Submitted by Natalie Rea, for appellant.
Submitted by Marie John-Drigo, for respondent.
The order of the Appellate Term should be affirmed.
On appeal, defendant argues that the accusatory instrument, which alleged attempted criminal possession of a controlled substance in the seventh degree, was facially insufficient to show his knowledge of the controlled substance's presence. However, knowledge of possession of a controlled substance "may be proven circumstantially, " and "possession suffices to permit the inference that possessors know what they possess" (People v Mizell, 72 N.Y.2d 651, 656 ).
Although defendant characterizes the self-described "burnt residue" as de minimis (cf State v Baker, 912 S.W.2d 541, 545 [Mo App 1995]), the record indicates otherwise. Both the accusatory instrument and the laboratory report refer to the presence of cocaine "residue" within the glass pipe. Notwithstanding defendant's contentions, the residue was of a sufficient quantity and character as confirmed by the criminalist who testified to removing a portion of the residue from the pipe with a tiny scoop for testing. Also, P.O. Harrison stated that the drug was visible.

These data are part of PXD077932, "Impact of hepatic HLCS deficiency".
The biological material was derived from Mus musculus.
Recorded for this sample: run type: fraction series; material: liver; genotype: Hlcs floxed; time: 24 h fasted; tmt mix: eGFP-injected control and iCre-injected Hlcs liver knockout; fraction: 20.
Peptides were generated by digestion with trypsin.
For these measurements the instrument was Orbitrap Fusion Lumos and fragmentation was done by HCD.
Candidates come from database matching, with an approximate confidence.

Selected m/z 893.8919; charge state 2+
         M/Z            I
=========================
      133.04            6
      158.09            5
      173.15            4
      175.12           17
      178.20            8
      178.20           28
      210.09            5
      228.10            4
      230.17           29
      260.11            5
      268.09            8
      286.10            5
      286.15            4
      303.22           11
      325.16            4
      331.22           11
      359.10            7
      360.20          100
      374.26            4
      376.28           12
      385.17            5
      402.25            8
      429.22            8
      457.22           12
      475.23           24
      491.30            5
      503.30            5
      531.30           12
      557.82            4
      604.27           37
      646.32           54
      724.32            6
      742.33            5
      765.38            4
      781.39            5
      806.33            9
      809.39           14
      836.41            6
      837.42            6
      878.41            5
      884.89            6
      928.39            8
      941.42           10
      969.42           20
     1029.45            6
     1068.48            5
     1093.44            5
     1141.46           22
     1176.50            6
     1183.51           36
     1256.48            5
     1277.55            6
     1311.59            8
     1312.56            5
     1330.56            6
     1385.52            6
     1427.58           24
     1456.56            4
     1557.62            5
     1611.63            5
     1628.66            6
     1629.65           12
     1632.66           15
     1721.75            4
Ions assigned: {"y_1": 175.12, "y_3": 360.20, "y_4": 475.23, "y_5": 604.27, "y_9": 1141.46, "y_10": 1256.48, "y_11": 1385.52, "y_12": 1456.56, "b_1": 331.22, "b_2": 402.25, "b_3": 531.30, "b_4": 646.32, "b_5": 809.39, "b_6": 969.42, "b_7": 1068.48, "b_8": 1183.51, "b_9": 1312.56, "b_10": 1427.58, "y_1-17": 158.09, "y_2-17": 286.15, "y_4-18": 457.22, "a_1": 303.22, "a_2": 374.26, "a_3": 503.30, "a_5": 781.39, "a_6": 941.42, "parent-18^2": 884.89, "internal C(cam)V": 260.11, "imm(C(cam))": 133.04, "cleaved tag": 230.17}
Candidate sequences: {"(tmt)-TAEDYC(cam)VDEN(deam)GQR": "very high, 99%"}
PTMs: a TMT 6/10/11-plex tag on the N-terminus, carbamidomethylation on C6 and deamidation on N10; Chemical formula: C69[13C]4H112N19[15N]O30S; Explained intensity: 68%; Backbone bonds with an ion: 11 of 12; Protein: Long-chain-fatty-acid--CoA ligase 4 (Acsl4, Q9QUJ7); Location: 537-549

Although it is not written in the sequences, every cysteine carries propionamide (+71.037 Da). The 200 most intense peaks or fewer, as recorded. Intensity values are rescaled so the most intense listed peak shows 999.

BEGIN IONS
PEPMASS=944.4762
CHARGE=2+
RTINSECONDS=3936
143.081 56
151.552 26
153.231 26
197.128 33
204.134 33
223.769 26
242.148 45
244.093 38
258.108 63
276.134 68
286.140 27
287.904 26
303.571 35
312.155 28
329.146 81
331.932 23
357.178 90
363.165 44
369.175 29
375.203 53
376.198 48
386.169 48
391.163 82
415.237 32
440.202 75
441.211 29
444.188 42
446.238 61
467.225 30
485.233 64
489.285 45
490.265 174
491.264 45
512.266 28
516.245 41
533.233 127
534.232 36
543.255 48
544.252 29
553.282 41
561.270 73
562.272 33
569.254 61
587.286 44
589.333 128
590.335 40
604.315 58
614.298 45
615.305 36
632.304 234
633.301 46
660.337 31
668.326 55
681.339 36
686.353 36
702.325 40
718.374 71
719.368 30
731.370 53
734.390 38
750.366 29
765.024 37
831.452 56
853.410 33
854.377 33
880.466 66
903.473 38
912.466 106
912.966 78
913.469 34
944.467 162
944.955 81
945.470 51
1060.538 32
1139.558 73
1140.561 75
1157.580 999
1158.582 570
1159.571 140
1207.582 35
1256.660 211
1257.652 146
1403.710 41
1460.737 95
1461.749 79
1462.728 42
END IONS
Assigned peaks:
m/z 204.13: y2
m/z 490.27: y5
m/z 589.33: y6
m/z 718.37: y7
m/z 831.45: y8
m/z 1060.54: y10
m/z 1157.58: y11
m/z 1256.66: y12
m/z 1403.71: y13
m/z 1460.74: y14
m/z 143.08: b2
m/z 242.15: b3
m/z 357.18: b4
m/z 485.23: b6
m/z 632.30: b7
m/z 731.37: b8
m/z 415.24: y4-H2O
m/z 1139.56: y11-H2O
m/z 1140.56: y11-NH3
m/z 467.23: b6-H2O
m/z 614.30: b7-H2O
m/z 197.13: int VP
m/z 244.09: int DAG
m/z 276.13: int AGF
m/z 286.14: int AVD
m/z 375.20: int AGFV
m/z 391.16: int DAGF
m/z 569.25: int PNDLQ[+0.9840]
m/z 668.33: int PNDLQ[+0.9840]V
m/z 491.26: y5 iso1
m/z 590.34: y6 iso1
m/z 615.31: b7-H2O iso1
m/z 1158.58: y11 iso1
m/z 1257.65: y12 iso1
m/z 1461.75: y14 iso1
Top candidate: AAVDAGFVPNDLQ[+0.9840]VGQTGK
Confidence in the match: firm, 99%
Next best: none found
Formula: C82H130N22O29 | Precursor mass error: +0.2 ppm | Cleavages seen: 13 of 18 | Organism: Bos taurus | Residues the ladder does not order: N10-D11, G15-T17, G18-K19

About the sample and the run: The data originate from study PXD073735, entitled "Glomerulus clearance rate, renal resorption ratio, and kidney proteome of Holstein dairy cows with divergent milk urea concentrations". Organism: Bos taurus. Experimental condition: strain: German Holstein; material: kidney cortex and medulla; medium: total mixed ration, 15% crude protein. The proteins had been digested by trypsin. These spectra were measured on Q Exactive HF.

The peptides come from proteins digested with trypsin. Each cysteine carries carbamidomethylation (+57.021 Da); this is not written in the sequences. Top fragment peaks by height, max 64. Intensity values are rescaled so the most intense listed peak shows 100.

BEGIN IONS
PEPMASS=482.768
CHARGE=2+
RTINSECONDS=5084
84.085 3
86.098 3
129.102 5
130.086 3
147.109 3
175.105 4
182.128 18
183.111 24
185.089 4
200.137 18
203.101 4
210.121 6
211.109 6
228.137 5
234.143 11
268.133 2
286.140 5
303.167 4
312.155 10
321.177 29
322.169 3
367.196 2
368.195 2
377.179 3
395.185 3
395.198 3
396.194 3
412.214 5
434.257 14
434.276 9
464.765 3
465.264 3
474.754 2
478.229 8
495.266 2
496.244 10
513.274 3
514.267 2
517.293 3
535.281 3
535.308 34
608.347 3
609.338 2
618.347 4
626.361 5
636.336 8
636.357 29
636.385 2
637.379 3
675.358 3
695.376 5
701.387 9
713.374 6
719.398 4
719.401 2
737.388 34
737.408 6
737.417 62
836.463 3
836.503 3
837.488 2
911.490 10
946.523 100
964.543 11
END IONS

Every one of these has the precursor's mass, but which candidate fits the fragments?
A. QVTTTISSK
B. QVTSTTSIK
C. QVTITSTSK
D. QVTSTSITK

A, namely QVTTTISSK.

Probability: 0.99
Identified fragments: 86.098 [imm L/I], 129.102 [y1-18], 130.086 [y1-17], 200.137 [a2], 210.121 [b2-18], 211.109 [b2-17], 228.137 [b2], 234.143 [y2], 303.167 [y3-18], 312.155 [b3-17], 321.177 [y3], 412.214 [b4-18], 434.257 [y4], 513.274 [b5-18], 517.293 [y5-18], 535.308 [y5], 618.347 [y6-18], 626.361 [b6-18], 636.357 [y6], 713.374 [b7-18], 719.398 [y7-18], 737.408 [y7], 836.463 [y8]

Finally, the arresting officer alleged that she had observed defendant in possession of the glass pipe prior to defendant dropping it, and had based her conclusion that it might contain crack cocaine on her professional training, her experience from prior arrests, and her recognition of the pipe as an instrument for smoking crack. Thus, the accusatory instrument was sufficient (see People v Kalin, 12 N.Y.3d 225, 229-230, 230-232 ; Mizell, 72 N.Y.2d at 656-657).
On review of submissions pursuant to section 500.11 of the Rules, order ...